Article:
Bassett in turn bough 374 sections of rangeland from Webb and established the Block Y Ranch which included the townsite of Dryden, 13 miles from the Rio Grande. The Bassetts lived in El Paso, Gila, NM and finally settled in San Antonio.
Julian Bassett married Cora Drake Aug. 1, 1915. They settled in Crosbyton for a short time. The Bassetts had four children, Elizabeth Bassett Newton, Martha Bassett Williams, Lois Bassett Carpenter and Roger Julian Bassett.
Julian Bassett died Dec. 9, 1947. Cora wrote in 1958. "Until the day of Mr. Bassett´s death, he always regretted moving from Crosbyton and the rich rolling plains of the Panhandle, for they had meant more to him and were really his ´home´ and the land he loved more than any other in all the world."
Julian Marcus Bassett, one of the "oldest timers" in Crosby Co. did much for its prosperity and development. At 38 years of age he was the individual owner of large tracts of land and other real estate, a highly improved, well-stocked dairy farm of over 300 acres and 6,000 head of cattle, was president of First National Bank of Crosbyton, vice-president and general manger of Crosbyton South Plains Railroad Company, vice-president and manger of C.B. Livestock Company and president of Crosbyton Telephone Company. He made one trip to Europe, accompanied by his mother and business frequently took him to the large city, mostly he attended closely to local business interests.
Source: "A History of Crosby County 1876-1977" © Crosby County Historical Commission 1978; Taylor Publishing Company, Dallas, Texas.
CROSBYTON, Dec. 19 (Special) - Julian M. Bassett, 74, former resident and founder of the town of Crosbyton, died about 1:40 a.m. Friday morning at his home in San Antonio, according to information received by King Funeral home of Crosbyton.
Funeral services are planned for 2:30 p.m. Sunday in the Crosbyton Methodist church. Burial will follow in Crosbyton cemetery, the site of which was originally donated to the city by Bassett. The body is scheduled to arrive in Crosbyton Sunday morning.
He is survived by his wife, a son and three daughters, but specific information on the survivors was unavailable today.
Bassett came to Texas from Vermont with his parents in 1888, settling in the southwest part of Crosby county in what was then known as Yellow House canyon. He received his schooling in a Quaker school at Estacado.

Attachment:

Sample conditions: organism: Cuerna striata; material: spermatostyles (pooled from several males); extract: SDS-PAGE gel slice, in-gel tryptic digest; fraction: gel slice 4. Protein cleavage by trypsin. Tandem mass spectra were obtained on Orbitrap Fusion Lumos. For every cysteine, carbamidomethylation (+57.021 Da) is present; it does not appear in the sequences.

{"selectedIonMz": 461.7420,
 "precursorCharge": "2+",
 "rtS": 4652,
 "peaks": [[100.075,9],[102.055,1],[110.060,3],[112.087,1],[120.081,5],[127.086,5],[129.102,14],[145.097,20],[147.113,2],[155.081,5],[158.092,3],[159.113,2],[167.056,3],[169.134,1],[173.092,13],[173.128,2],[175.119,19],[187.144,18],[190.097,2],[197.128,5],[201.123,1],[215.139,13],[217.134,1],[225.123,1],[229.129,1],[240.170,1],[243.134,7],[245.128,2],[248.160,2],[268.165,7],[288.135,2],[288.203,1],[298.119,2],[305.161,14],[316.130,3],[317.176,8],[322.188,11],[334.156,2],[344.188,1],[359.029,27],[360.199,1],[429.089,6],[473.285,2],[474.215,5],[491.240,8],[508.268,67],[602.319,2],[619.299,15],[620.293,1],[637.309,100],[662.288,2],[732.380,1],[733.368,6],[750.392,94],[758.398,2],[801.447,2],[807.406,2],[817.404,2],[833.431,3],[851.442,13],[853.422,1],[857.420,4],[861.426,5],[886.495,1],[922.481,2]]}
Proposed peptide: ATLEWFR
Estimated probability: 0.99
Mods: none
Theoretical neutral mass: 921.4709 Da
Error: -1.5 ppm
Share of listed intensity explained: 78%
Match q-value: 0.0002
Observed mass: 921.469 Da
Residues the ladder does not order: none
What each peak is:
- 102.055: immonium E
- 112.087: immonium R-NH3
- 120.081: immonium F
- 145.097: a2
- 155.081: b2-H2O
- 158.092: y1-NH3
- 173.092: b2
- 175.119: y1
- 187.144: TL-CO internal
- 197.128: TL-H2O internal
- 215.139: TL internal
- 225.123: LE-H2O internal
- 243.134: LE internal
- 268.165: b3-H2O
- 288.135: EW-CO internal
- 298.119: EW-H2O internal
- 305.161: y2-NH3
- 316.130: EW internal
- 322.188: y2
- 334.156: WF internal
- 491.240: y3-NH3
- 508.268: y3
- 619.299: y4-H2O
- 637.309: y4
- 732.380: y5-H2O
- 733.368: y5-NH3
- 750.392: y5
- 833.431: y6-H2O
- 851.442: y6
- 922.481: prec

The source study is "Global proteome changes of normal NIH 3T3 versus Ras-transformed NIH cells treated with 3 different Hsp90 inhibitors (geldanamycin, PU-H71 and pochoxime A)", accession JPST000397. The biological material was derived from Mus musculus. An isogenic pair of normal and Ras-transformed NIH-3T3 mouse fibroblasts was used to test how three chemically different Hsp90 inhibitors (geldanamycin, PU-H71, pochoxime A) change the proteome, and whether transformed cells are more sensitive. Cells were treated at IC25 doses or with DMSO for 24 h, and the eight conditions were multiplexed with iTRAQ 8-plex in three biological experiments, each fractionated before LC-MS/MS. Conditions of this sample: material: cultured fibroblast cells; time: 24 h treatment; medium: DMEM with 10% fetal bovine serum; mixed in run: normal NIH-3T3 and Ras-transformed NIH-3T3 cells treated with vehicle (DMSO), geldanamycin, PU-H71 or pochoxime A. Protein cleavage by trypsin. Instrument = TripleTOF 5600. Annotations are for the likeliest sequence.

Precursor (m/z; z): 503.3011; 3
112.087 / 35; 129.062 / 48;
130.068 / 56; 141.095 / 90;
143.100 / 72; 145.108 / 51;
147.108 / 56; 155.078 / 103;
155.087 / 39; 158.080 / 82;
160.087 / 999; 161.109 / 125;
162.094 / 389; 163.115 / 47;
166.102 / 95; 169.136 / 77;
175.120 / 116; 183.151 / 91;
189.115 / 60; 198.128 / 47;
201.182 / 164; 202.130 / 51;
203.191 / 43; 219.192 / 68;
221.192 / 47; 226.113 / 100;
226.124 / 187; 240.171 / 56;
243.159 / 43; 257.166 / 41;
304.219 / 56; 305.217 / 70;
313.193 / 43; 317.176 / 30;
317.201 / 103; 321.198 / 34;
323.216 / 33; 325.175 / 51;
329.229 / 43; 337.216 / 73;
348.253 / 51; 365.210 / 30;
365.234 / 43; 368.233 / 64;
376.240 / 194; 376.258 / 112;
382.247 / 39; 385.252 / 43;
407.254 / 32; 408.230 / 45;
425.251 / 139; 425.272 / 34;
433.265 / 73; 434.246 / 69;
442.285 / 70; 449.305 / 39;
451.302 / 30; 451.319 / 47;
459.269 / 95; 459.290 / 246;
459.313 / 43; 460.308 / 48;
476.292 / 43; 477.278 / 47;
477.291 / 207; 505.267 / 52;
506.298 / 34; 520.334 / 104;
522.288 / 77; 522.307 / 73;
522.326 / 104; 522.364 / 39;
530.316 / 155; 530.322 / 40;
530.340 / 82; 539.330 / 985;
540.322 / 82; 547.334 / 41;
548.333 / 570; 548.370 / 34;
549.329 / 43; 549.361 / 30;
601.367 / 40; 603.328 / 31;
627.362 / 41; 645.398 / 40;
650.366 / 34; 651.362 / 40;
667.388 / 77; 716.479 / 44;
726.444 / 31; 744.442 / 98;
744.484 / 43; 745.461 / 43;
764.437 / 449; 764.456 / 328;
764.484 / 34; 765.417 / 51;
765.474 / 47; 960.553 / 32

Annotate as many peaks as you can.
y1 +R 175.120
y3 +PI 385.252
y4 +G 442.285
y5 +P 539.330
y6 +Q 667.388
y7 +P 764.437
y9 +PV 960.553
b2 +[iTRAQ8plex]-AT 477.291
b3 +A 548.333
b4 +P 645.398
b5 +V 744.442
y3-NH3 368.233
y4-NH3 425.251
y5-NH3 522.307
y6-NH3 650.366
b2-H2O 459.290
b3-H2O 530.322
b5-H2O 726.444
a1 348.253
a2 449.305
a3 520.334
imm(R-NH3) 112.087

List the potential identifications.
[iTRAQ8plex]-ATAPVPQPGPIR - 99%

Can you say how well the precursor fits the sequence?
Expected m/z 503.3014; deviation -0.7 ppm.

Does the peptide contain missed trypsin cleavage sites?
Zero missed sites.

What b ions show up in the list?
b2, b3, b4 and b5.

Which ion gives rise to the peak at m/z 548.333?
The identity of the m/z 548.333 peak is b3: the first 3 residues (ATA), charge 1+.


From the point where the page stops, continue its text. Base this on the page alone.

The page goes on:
In 1900, he bought the Bar-N-Bar ranch in Lamb county, but sold his interests there after about a year. Returning to Crosby county, he purchased and became manager of the Two-Buckle ranch, then known as the C.B. Livestock company. In 1908, he laid off the site of the present city of Crosbyton and built the railroad between Crosbyton and Lubbock, later selling the railroad to its present owners, the Santa Fe. He moved to Dryden in Terrell county in 1918, buying the business interests in both Dryden and San Antonio. He has lived alternately in both towns from that time until the present.
Bassett´s body will lie in state at King Funeral home in Crosbyton between its arrival form San Antonio and the time for the funeral Sunday afternoon.
Lubbock Avalanche Journal, December, 1947Record provided by Crosby County Pioneer Memorial Museum
CROSBYTON (Special) - Services for Cora Bassett, 102, widow of Julian Bassett, founder of Crosbyton, are pending with Adams Funeral Home.
Mrs. Bassett, a native of Brunswick, Ohio, died Friday at her home in Crosbyton. She was found dead at 3:15 p.m. in her apartment after suffering a stroke Sunday. She was under the care of a home nursing service.
She took nurse training in Cleveland, Ohio. She married Bassett Aug. 1, 1915, in Manitou, Colo.
Bassett had come to Crosby County in 1882 as a small boy. He was a cowboy, bronc buster, chuckwagon cook, sheepherder and business representative of the family before investing, with the Coonley Brothers of Chicago, in Crosby land.
After founding Crosbyton for settlers of CB Livestock Co. land and building, the Crosbyton and South Plains Railroad to bring them from Lubbock railheads, Bassett was a banker and president of the first telephone company here. The Bassetts later traded holdings here for land in Terrell and Val Verde Counties.
Many business ventures then took the Bassetts to El Paso, to Gila, NM, and to San Antonio as well as their ranch in Dryden.
After Bassett´s death in 1947, Mrs. Bassett lived in San Antonio, returning to Crosbyton in 1982 with two daughters. She lived in a wing of the Smith House while daughters Lois Carpenter and Martha Williams (now deceased) turned the old boarding house into a community restaurant.
Mrs. Bassett was a Methodist.
Survivors include two daughters, Mrs. Carpenter and Betty Newton of Crosbyton; a son, Roger J. of Shreveport, La; 12 grandchildren; and 30 great grandchildren.
Lubbock Avalanche Journal, April 7, 1984Record provided by Crosby County Pioneer Memorial Museum